However, a new study which looked at the full life-cycle of biofuels shows that, depending on the type and source of biofuel, the benefits and environmental impacts can vary considerably. The results highlight differences that could help inform policymakers considering tax-breaks for renewable fuels.
Biofuels are currently the most important form of renewable energy in road transportation, but the debate over their environmental impact is ongoing. Some argue that when cultivation, including deforestation and soil acidification, is taken into account, biofuels consume more energy than they produce.
The researchers from the Swiss Federal Institute for Materials Science and Technology have provided, for the first time, a complete picture of the environmental costs and benefits of 26 different biofuels, which could help resolve this debate. The study analysed the full life-cycle of each of the 26 fuels, from crop cultivation, to waste substance and consumption as fuel. It provides a detailed comparison of the environmental impacts of petrol, diesel and natural gas with different biofuels from a wide variety of crops.
The damaging effects of each biofuel were calculated using two different criteria: greenhouse-gas emissions relative to gasoline, and overall environmental impact (including natural resource depletion, damage to human health and ecosystems). The authors found that most (21 out of 26) biofuels reduce greenhouse emissions by 30 per cent compared with than fossil fuels. However, nearly half of the biofuels have greater environmental costs than petrol. The fuels which showed the greatest reductions in greenhouse gases (over 50 per cent) when compared with fossil fuels were biodiesel made from waste cooking oil and methanol and methane derived from wood. These fuels, plus bioethanol made from whey, also performed very well when taking into account their full environmental impact.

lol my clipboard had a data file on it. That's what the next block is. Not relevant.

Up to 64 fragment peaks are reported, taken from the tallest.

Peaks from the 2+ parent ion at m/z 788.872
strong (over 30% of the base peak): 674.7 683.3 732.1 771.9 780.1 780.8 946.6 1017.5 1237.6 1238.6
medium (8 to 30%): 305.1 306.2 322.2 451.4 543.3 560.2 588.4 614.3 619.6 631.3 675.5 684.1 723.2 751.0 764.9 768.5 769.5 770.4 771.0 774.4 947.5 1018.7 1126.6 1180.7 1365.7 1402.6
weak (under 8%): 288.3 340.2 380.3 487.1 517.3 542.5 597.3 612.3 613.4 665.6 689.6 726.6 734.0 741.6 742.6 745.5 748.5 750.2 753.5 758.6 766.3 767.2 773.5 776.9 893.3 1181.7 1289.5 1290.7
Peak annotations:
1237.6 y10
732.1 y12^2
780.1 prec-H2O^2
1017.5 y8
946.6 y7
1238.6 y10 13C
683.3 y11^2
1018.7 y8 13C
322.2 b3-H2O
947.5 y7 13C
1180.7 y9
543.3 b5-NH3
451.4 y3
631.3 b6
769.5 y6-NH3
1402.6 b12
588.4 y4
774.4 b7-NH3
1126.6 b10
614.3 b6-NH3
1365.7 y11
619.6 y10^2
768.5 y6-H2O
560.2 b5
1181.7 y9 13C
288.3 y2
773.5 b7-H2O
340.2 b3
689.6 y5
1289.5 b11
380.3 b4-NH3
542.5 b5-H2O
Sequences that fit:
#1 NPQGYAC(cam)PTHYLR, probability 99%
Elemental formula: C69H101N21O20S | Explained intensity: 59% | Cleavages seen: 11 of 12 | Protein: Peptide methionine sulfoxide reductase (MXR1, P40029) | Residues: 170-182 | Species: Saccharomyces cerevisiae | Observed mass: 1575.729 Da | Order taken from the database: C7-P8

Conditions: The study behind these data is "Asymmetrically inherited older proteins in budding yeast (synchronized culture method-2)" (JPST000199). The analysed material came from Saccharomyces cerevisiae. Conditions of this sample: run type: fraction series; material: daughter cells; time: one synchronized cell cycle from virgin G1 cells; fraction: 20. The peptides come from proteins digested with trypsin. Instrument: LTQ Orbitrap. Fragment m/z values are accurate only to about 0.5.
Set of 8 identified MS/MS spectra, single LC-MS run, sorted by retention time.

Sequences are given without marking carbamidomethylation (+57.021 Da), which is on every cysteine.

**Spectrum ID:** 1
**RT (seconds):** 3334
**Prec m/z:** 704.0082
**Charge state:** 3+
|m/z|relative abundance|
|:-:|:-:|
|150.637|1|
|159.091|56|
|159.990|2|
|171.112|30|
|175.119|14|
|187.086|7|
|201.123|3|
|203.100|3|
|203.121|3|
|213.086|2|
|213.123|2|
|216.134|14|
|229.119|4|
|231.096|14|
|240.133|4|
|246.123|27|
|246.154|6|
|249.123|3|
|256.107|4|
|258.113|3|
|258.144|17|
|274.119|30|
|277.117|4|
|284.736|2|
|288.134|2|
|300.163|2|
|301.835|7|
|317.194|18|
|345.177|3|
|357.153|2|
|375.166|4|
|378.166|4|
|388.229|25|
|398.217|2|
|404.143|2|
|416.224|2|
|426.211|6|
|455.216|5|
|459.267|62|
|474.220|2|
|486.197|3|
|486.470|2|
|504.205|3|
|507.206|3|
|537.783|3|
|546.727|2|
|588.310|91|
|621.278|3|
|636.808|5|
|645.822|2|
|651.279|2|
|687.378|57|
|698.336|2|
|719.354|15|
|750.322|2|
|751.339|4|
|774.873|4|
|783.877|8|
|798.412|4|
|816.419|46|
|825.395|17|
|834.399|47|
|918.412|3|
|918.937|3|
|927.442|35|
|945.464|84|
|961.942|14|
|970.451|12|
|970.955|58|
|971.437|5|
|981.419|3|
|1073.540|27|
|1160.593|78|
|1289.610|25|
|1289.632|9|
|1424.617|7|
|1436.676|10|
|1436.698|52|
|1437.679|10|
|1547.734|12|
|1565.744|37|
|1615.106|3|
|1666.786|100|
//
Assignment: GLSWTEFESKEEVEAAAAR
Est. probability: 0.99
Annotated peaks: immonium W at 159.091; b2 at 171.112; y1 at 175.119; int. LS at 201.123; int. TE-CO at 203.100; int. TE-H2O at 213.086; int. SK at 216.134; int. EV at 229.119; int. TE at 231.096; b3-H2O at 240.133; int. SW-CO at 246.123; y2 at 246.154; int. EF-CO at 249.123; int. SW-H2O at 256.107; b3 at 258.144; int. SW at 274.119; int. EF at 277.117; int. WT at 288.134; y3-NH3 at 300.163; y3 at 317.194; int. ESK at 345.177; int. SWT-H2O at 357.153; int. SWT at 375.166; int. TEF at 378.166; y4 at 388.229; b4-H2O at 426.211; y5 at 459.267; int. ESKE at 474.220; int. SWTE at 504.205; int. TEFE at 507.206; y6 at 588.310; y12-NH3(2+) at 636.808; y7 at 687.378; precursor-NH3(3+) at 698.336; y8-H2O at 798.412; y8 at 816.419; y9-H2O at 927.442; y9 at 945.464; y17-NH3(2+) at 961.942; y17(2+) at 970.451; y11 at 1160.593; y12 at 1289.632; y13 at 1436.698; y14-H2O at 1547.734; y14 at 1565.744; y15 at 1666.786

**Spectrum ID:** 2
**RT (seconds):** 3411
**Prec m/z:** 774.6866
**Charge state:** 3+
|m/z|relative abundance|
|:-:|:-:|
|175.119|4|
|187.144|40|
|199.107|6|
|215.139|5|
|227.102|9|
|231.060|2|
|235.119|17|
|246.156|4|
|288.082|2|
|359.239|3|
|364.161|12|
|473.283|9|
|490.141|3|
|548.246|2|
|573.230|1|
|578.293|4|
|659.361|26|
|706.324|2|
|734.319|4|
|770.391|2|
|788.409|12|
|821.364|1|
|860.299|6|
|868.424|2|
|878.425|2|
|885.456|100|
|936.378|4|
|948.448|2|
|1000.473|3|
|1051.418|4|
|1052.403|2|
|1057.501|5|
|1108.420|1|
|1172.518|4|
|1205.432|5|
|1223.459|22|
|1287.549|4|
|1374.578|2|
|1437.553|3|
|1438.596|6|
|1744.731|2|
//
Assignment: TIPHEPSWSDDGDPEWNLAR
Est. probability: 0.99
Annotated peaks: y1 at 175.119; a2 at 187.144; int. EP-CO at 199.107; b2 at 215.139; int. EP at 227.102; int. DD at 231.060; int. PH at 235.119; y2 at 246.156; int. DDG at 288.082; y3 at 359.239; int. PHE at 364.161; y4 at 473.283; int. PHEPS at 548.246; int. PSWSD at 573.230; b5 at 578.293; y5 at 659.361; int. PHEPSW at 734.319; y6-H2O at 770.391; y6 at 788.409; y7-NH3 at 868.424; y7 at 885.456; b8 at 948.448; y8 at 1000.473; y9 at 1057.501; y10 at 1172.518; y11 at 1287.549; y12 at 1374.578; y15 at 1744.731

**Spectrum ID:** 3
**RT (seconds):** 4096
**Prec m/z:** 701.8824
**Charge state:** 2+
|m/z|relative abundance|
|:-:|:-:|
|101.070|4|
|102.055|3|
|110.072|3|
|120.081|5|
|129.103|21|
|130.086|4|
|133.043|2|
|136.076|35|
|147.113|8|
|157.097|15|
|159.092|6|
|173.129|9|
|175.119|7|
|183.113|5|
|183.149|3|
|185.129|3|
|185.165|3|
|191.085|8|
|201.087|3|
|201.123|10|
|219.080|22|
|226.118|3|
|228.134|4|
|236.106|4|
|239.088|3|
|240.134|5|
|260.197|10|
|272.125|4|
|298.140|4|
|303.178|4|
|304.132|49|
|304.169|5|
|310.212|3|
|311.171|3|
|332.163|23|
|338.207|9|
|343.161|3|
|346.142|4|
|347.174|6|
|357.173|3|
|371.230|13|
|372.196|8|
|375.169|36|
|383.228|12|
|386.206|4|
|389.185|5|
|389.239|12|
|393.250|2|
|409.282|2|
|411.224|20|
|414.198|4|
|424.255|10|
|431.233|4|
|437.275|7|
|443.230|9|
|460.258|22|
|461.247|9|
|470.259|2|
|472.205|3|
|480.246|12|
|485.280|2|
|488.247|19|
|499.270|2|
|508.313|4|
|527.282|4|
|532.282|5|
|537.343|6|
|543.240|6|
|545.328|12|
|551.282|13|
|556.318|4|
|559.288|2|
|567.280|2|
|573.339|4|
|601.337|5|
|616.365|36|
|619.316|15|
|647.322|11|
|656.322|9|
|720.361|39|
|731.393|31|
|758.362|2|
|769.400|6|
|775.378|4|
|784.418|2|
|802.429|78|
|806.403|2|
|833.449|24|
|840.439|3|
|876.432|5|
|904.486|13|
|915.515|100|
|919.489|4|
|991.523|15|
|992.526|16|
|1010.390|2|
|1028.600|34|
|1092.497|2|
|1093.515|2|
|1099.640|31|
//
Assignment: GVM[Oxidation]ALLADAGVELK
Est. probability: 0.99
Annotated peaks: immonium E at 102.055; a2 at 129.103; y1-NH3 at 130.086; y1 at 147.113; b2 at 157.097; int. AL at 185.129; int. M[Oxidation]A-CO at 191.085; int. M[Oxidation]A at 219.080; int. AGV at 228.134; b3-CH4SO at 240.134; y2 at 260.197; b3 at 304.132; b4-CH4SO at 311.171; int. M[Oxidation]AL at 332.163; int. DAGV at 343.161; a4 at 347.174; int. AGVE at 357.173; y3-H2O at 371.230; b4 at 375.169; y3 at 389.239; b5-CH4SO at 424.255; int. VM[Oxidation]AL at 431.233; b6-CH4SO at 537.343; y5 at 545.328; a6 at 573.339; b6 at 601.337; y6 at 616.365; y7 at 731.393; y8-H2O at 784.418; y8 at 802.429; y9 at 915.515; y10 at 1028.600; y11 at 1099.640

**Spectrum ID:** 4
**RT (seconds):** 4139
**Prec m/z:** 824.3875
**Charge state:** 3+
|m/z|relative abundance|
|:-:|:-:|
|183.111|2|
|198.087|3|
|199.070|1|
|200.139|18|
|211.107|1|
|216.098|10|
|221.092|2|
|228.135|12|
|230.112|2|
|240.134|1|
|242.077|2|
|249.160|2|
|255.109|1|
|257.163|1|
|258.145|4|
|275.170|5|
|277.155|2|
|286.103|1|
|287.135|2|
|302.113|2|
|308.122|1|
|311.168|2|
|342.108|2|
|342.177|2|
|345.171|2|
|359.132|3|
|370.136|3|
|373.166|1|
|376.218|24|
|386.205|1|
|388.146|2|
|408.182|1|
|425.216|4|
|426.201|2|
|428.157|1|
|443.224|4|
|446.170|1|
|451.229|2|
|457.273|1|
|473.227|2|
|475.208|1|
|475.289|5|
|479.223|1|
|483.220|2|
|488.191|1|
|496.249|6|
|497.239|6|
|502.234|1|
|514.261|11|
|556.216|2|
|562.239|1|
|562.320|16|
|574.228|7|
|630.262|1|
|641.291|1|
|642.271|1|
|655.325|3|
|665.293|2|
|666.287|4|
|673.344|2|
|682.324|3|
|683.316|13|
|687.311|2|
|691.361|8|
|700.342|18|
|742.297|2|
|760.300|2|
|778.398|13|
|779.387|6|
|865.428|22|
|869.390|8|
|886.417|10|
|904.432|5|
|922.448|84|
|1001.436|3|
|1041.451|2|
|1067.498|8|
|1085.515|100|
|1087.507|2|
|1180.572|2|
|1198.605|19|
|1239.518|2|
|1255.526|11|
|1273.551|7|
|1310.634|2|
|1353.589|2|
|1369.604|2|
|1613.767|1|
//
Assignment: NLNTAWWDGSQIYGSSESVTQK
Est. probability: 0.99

The least environmentally friendly biofuels were biodiesel made from Brazilian soy, and bioethanol made from potatoes, rye and soy. These all had low reductions in greenhouse gas emissions and high negative environmental impact. The authors write that Governments must be selective about which biofuel crops they choose to support through subsidies, and tax breaks must promote the best production paths.
Source:R Zah, H Boni, M Gauch et al (2007). Empa report. Life cycle assessment of energy products: environmental assessment of biofuels.
Posted on 13th March 2008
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